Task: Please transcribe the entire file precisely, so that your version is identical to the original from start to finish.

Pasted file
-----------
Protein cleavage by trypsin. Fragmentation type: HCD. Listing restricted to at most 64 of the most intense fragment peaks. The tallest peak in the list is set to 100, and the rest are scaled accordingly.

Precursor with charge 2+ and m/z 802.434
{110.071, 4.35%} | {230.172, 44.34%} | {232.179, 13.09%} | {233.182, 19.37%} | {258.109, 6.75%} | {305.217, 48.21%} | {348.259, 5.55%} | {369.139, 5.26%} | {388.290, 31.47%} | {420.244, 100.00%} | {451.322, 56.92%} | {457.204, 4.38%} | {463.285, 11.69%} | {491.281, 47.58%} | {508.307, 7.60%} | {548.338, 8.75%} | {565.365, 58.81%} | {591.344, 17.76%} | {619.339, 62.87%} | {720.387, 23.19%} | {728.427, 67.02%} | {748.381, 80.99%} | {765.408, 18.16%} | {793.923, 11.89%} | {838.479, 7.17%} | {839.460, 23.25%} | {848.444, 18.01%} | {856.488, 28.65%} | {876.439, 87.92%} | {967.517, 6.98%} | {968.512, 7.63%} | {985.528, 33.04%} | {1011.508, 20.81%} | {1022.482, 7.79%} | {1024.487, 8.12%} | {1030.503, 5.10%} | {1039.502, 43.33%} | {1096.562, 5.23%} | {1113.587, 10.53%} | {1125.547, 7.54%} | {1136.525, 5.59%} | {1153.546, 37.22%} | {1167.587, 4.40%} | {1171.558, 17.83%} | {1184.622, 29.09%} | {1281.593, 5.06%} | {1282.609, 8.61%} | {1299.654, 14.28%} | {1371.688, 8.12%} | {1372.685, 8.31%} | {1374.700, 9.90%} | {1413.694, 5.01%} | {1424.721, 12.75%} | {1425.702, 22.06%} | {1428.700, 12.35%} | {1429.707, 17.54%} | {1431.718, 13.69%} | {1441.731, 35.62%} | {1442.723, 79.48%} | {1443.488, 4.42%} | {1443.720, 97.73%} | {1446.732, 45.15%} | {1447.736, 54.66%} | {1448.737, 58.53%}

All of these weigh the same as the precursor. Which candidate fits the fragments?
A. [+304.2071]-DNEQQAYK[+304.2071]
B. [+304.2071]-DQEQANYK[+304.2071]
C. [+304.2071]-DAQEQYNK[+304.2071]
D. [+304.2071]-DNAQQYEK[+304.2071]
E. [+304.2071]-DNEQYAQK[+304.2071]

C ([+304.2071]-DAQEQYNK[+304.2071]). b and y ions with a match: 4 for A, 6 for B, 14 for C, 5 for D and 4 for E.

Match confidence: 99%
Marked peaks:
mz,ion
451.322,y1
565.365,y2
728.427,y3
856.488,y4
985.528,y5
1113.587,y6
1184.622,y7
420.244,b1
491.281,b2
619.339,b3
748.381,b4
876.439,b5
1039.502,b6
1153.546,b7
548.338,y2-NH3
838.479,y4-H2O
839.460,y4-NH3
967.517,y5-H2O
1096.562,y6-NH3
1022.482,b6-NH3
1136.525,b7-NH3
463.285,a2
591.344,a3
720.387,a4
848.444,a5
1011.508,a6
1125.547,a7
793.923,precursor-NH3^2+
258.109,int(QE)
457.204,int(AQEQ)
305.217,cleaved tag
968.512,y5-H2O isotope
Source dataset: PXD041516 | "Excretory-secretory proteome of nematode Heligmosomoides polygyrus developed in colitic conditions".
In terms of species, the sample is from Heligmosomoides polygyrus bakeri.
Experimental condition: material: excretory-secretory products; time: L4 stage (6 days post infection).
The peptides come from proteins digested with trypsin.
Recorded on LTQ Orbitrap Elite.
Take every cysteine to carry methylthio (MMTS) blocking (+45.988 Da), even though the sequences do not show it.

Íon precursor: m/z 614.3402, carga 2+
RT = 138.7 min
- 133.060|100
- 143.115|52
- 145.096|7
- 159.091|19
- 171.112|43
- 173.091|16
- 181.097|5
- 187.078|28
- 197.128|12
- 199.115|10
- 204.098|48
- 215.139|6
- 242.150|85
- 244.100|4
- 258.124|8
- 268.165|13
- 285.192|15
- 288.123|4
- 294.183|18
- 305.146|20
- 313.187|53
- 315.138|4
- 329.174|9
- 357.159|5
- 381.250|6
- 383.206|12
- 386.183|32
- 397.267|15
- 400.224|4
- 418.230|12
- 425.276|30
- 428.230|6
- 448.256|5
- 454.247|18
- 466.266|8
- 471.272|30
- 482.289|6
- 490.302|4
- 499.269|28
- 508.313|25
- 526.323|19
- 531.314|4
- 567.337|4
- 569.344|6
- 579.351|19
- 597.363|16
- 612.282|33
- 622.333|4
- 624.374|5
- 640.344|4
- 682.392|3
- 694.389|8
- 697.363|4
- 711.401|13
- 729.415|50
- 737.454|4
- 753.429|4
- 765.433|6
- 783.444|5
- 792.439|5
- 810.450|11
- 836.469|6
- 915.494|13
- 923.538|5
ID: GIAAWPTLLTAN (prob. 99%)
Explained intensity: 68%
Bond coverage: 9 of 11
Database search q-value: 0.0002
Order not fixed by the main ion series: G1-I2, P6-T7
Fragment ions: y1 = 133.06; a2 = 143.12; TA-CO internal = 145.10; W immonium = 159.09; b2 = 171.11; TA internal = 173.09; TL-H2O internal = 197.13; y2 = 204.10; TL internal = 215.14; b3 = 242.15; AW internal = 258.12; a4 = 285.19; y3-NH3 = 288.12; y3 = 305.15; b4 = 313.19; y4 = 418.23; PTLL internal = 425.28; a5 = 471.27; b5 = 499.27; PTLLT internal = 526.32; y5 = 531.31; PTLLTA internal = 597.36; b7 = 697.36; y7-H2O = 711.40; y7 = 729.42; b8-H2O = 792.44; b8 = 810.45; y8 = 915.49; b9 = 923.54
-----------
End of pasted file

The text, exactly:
Protein cleavage by trypsin. Fragmentation type: HCD. Listing restricted to at most 64 of the most intense fragment peaks. The tallest peak in the list is set to 100, and the rest are scaled accordingly.

Precursor with charge 2+ and m/z 802.434
{110.071, 4.35%} | {230.172, 44.34%} | {232.179, 13.09%} | {233.182, 19.37%} | {258.109, 6.75%} | {305.217, 48.21%} | {348.259, 5.55%} | {369.139, 5.26%} | {388.290, 31.47%} | {420.244, 100.00%} | {451.322, 56.92%} | {457.204, 4.38%} | {463.285, 11.69%} | {491.281, 47.58%} | {508.307, 7.60%} | {548.338, 8.75%} | {565.365, 58.81%} | {591.344, 17.76%} | {619.339, 62.87%} | {720.387, 23.19%} | {728.427, 67.02%} | {748.381, 80.99%} | {765.408, 18.16%} | {793.923, 11.89%} | {838.479, 7.17%} | {839.460, 23.25%} | {848.444, 18.01%} | {856.488, 28.65%} | {876.439, 87.92%} | {967.517, 6.98%} | {968.512, 7.63%} | {985.528, 33.04%} | {1011.508, 20.81%} | {1022.482, 7.79%} | {1024.487, 8.12%} | {1030.503, 5.10%} | {1039.502, 43.33%} | {1096.562, 5.23%} | {1113.587, 10.53%} | {1125.547, 7.54%} | {1136.525, 5.59%} | {1153.546, 37.22%} | {1167.587, 4.40%} | {1171.558, 17.83%} | {1184.622, 29.09%} | {1281.593, 5.06%} | {1282.609, 8.61%} | {1299.654, 14.28%} | {1371.688, 8.12%} | {1372.685, 8.31%} | {1374.700, 9.90%} | {1413.694, 5.01%} | {1424.721, 12.75%} | {1425.702, 22.06%} | {1428.700, 12.35%} | {1429.707, 17.54%} | {1431.718, 13.69%} | {1441.731, 35.62%} | {1442.723, 79.48%} | {1443.488, 4.42%} | {1443.720, 97.73%} | {1446.732, 45.15%} | {1447.736, 54.66%} | {1448.737, 58.53%}

All of these weigh the same as the precursor. Which candidate fits the fragments?
A. [+304.2071]-DNEQQAYK[+304.2071]
B. [+304.2071]-DQEQANYK[+304.2071]
C. [+304.2071]-DAQEQYNK[+304.2071]
D. [+304.2071]-DNAQQYEK[+304.2071]
E. [+304.2071]-DNEQYAQK[+304.2071]

C ([+304.2071]-DAQEQYNK[+304.2071]). b and y ions with a match: 4 for A, 6 for B, 14 for C, 5 for D and 4 for E.

Match confidence: 99%
Marked peaks:
mz,ion
451.322,y1
565.365,y2
728.427,y3
856.488,y4
985.528,y5
1113.587,y6
1184.622,y7
420.244,b1
491.281,b2
619.339,b3
748.381,b4
876.439,b5
1039.502,b6
1153.546,b7
548.338,y2-NH3
838.479,y4-H2O
839.460,y4-NH3
967.517,y5-H2O
1096.562,y6-NH3
1022.482,b6-NH3
1136.525,b7-NH3
463.285,a2
591.344,a3
720.387,a4
848.444,a5
1011.508,a6
1125.547,a7
793.923,precursor-NH3^2+
258.109,int(QE)
457.204,int(AQEQ)
305.217,cleaved tag
968.512,y5-H2O isotope
Source dataset: PXD041516 | "Excretory-secretory proteome of nematode Heligmosomoides polygyrus developed in colitic conditions".
In terms of species, the sample is from Heligmosomoides polygyrus bakeri.
Experimental condition: material: excretory-secretory products; time: L4 stage (6 days post infection).
The peptides come from proteins digested with trypsin.
Recorded on LTQ Orbitrap Elite.
Take every cysteine to carry methylthio (MMTS) blocking (+45.988 Da), even though the sequences do not show it.

Íon precursor: m/z 614.3402, carga 2+
RT = 138.7 min
- 133.060|100
- 143.115|52
- 145.096|7
- 159.091|19
- 171.112|43
- 173.091|16
- 181.097|5
- 187.078|28
- 197.128|12
- 199.115|10
- 204.098|48
- 215.139|6
- 242.150|85
- 244.100|4
- 258.124|8
- 268.165|13
- 285.192|15
- 288.123|4
- 294.183|18
- 305.146|20
- 313.187|53
- 315.138|4
- 329.174|9
- 357.159|5
- 381.250|6
- 383.206|12
- 386.183|32
- 397.267|15
- 400.224|4
- 418.230|12
- 425.276|30
- 428.230|6
- 448.256|5
- 454.247|18
- 466.266|8
- 471.272|30
- 482.289|6
- 490.302|4
- 499.269|28
- 508.313|25
- 526.323|19
- 531.314|4
- 567.337|4
- 569.344|6
- 579.351|19
- 597.363|16
- 612.282|33
- 622.333|4
- 624.374|5
- 640.344|4
- 682.392|3
- 694.389|8
- 697.363|4
- 711.401|13
- 729.415|50
- 737.454|4
- 753.429|4
- 765.433|6
- 783.444|5
- 792.439|5
- 810.450|11
- 836.469|6
- 915.494|13
- 923.538|5
ID: GIAAWPTLLTAN (prob. 99%)
Explained intensity: 68%
Bond coverage: 9 of 11
Database search q-value: 0.0002
Order not fixed by the main ion series: G1-I2, P6-T7
Fragment ions: y1 = 133.06; a2 = 143.12; TA-CO internal = 145.10; W immonium = 159.09; b2 = 171.11; TA internal = 173.09; TL-H2O internal = 197.13; y2 = 204.10; TL internal = 215.14; b3 = 242.15; AW internal = 258.12; a4 = 285.19; y3-NH3 = 288.12; y3 = 305.15; b4 = 313.19; y4 = 418.23; PTLL internal = 425.28; a5 = 471.27; b5 = 499.27; PTLLT internal = 526.32; y5 = 531.31; PTLLTA internal = 597.36; b7 = 697.36; y7-H2O = 711.40; y7 = 729.42; b8-H2O = 792.44; b8 = 810.45; y8 = 915.49; b9 = 923.54